Students who signed up for ConnectCarolina 2.0, a website that promised to improve on the ConnectCarolina model, woke up yesterday morning to a nasty surprise — they were unable to access Sakai, Heelmail or UNC’s Wi-Fi.
Hundreds of students went to the Information Technology Services office Tuesday night and Wednesday to get a new Onyen and password, said Ramon Padilla, deputy chief information officer for ITS.
But the creator of ConnectCarolina 2.0, UNC junior Winston Howes, said he wants the student body to know he is sorry.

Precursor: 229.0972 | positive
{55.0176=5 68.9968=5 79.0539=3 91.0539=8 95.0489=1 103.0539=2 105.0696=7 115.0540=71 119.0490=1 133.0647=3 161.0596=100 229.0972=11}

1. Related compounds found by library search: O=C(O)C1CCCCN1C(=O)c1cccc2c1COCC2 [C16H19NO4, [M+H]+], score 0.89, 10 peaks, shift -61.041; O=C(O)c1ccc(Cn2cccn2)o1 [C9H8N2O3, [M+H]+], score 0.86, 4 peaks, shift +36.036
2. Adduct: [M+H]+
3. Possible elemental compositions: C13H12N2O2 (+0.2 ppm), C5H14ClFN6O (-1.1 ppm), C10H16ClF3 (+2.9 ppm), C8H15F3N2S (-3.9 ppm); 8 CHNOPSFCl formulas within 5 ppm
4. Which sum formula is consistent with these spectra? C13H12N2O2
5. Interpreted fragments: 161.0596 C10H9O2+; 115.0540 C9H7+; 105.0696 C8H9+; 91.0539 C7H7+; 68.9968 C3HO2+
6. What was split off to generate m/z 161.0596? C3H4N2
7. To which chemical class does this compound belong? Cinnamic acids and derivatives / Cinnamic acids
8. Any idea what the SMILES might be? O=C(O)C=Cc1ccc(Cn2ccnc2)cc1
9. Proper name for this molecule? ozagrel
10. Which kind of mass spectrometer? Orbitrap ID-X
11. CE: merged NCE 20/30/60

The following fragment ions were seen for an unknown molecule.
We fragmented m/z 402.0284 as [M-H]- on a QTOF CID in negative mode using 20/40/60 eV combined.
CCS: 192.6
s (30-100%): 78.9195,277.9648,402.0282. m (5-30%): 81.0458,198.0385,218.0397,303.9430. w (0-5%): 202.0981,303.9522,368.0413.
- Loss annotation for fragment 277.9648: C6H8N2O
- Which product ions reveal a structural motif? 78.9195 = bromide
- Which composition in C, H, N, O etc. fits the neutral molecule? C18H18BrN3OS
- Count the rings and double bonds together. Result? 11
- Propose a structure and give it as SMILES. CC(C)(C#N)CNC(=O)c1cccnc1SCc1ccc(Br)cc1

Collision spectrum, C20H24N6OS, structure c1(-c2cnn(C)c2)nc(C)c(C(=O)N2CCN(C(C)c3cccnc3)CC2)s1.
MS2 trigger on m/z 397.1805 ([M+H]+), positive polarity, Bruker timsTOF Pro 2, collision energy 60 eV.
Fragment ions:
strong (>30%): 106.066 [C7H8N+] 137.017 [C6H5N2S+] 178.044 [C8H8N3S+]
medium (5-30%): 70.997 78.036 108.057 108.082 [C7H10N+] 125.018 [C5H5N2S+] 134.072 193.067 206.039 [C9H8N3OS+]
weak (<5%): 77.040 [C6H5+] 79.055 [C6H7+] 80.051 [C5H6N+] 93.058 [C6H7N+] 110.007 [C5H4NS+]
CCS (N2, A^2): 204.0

“It wasn’t our intention. We were just trying to make a better and more secure ConnectCarolina experience,” said Howes, a computer science major.
Howes said he was inspired to create the website after hearing complaints about the ConnectCarolina site, which holds all of students’ academic information, including their class schedules.
“I had a free week and thought, ‘Hey, I should knock this out,’” he said. “I tried to make it easier and more secure and be how I thought a class system should be, making it faster.”
Howes said anywhere between 600 and 1,000 students signed up for the service once it was launched Tuesday. The site was up for 27 hours before ITS blocked the IP address Tuesday night, he said.
Howes said he used the Onyen and password to log into people’s accounts, but he did not keep data about people’s passwords.
“I’ve talked to ITS and we realized there’s a misunderstanding there,” he said. “But what’s right on the forefront of their minds is user security.